The Hugo Award is one of the longest-running and most prestigious awards in Science-Fiction. As some readers may by now be aware there is a major controversy regarding this year's award process: a right-wing group organized a campaign against 'social justice' inspired nominees and was mostly successful in getting their own slate nominated. Some people have called for "No Award" votes in all categories.
It's always hard to say what (or whom) an award like this is supposed to be for, and that's part of what the so-called 'Sad Puppies' group says this controversy is about. However, given the group's close ties to 'GamerGate', their inclusion of members with extreme views on race and gender, their association with extremely offensive personal attacks and even threats of violence, along with some of their own comments, it doesn't seem like this is what it's about at all. It seems more likely that what they are upset about is the ways in which the award has recognized attempts to paint sympathetic portraits of non-privileged viewpoints.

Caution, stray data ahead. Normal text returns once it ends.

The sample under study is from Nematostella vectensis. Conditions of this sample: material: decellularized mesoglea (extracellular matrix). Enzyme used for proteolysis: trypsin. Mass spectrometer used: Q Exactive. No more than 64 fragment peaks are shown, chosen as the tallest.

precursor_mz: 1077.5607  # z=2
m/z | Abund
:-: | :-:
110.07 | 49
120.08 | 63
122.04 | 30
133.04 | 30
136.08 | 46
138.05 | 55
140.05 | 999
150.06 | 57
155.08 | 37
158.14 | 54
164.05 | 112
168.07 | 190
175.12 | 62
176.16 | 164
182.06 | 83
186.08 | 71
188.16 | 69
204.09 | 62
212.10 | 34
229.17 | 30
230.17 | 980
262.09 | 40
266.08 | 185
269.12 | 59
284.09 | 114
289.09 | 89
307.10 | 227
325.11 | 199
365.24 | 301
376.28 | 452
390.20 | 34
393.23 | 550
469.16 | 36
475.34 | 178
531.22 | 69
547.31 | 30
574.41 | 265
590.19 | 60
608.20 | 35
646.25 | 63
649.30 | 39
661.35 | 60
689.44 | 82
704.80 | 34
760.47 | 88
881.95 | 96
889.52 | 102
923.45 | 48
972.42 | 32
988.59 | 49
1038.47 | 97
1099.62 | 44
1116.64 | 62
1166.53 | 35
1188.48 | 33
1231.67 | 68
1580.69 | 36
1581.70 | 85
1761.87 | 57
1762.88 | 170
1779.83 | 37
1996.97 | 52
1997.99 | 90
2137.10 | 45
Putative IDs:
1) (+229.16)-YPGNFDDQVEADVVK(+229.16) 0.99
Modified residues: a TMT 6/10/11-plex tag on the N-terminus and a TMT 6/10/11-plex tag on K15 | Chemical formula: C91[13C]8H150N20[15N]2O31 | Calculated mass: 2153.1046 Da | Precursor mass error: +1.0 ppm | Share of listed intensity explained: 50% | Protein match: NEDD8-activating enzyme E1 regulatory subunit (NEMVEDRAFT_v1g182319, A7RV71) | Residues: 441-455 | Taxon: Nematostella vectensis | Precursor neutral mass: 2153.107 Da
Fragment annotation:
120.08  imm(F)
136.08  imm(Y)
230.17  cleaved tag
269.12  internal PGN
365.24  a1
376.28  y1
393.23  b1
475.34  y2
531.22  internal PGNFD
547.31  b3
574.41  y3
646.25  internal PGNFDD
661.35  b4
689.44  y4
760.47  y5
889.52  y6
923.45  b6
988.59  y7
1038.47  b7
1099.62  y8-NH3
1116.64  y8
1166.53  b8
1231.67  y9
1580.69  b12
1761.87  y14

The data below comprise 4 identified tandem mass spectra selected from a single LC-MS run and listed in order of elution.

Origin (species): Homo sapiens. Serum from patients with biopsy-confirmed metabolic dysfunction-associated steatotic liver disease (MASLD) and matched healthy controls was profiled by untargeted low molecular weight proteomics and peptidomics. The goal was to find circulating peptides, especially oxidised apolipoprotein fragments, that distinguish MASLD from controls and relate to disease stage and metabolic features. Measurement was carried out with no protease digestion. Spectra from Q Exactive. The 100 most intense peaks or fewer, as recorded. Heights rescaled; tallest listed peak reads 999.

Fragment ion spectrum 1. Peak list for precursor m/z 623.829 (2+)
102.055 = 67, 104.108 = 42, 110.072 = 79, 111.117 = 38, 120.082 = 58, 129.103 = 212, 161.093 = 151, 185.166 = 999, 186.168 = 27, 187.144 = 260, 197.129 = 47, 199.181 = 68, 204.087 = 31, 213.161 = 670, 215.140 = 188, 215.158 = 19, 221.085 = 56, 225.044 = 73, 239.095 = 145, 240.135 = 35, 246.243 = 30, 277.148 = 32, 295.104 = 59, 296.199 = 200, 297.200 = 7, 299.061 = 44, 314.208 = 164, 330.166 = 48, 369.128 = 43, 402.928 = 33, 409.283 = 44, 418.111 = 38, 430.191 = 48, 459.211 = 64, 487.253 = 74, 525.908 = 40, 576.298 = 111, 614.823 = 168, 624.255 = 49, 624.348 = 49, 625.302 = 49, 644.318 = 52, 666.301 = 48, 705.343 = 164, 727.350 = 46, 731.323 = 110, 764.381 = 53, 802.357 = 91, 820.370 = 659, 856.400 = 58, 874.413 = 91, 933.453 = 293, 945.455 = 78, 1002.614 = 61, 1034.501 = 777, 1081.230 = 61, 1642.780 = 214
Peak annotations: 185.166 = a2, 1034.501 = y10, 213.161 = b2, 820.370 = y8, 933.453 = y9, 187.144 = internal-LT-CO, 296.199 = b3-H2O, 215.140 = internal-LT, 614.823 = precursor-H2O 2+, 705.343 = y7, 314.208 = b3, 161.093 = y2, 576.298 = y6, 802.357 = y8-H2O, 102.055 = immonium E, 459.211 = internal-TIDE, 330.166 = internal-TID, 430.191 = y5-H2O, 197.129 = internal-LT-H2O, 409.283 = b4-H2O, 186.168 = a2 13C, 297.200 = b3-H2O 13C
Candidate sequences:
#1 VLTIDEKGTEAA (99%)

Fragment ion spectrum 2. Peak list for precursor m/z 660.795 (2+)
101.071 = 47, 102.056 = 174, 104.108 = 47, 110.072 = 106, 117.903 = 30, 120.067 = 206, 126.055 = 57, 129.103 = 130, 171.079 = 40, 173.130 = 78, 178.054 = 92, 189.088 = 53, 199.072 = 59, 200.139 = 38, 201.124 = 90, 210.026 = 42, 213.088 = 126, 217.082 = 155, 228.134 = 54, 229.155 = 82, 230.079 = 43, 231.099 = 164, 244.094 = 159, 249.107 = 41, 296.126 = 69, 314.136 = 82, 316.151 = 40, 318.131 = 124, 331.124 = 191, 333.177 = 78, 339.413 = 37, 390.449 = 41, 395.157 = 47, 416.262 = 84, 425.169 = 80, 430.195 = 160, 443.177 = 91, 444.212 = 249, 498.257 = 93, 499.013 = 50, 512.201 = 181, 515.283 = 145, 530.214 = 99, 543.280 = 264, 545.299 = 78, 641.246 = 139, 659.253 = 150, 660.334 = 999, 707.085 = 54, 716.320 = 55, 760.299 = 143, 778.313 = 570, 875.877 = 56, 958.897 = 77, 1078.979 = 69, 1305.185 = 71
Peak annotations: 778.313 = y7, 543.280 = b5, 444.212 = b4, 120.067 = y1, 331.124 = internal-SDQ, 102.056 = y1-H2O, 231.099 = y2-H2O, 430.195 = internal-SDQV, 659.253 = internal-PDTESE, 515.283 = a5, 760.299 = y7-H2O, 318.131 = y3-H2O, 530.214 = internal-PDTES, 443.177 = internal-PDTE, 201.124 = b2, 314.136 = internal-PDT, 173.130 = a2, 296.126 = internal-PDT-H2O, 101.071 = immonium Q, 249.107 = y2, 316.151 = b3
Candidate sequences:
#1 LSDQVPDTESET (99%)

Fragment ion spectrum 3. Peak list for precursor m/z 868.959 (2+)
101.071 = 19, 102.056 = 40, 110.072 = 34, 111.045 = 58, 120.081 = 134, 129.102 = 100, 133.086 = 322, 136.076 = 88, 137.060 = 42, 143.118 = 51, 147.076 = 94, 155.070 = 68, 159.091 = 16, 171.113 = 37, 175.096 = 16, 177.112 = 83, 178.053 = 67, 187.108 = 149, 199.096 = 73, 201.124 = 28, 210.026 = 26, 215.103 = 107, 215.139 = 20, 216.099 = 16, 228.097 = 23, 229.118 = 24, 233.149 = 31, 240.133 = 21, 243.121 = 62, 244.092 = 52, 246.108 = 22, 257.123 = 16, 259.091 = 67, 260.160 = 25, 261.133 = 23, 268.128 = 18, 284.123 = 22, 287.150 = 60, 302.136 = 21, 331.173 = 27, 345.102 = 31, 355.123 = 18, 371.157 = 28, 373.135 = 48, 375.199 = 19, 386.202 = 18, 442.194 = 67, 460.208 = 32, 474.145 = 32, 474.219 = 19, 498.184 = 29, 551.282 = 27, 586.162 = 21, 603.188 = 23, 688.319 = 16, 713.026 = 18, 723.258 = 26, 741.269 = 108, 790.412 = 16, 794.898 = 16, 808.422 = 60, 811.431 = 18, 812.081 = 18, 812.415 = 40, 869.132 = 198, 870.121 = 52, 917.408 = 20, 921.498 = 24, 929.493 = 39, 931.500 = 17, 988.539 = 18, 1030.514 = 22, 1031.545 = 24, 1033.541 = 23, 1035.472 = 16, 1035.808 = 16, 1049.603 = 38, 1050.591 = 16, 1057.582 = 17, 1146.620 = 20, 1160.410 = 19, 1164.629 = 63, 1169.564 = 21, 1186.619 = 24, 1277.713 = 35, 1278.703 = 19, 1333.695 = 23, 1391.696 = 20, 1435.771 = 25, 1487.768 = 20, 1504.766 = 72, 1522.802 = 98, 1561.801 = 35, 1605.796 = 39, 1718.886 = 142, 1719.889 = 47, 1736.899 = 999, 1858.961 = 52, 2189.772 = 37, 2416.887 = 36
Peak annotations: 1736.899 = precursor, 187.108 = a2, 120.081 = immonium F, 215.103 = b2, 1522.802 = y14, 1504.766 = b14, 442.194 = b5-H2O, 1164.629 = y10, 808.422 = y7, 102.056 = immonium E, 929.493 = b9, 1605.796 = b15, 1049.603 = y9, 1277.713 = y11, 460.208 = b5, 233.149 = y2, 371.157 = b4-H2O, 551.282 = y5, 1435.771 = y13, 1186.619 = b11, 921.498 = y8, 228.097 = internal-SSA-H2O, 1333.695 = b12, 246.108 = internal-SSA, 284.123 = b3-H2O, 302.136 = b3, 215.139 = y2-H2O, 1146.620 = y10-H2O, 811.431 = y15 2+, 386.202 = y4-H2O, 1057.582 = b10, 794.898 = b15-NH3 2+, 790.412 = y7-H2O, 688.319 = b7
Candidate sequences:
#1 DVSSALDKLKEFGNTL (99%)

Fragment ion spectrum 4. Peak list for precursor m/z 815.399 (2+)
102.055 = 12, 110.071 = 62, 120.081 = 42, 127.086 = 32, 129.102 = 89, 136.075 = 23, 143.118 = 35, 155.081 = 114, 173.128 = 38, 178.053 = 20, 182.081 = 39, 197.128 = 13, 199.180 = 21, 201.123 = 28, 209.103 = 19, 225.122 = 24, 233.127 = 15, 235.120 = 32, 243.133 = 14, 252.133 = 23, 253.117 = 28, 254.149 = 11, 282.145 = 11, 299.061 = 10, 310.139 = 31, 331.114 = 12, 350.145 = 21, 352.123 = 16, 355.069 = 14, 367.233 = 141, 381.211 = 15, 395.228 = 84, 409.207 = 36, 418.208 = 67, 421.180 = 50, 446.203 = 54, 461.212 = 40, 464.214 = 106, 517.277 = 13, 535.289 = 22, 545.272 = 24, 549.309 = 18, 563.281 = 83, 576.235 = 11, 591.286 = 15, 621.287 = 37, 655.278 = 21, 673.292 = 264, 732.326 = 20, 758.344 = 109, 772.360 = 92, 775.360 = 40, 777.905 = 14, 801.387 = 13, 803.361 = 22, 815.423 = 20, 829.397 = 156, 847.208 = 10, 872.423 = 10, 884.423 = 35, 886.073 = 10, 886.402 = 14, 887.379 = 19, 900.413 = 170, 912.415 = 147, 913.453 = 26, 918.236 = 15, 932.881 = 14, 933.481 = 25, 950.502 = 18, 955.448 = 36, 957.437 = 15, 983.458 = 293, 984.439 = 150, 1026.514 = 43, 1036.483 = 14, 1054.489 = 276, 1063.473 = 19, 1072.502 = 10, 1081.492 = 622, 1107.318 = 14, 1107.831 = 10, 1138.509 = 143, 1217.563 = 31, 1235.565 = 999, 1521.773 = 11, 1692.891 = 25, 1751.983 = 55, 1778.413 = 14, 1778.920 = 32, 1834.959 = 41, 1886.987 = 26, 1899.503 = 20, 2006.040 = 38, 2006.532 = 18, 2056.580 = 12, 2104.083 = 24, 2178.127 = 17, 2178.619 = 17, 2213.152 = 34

Despite the title of this post, I don't plan to make any grand generalizations about 'what science-fiction is about,' nor do I plan to say anything about what the Hugo Awards should be for. What I do want to say (and show) is that one thing (among many) that science-fiction has been about for many decades is the sympathetic portrayal of non-privileged viewpoints. I think this is something it should continue to be about. Similar points have been made at great length and in great detail by Matthew David Surridge, who refused a nomination for Best Fan Writer award after learning that he was on the Sad Puppies slate. But I feel the need to add some more specific historical examples, to show that the following tirade by Brad Torgersen, one of the leading Sad Puppies organizers, is nonsense on stilts: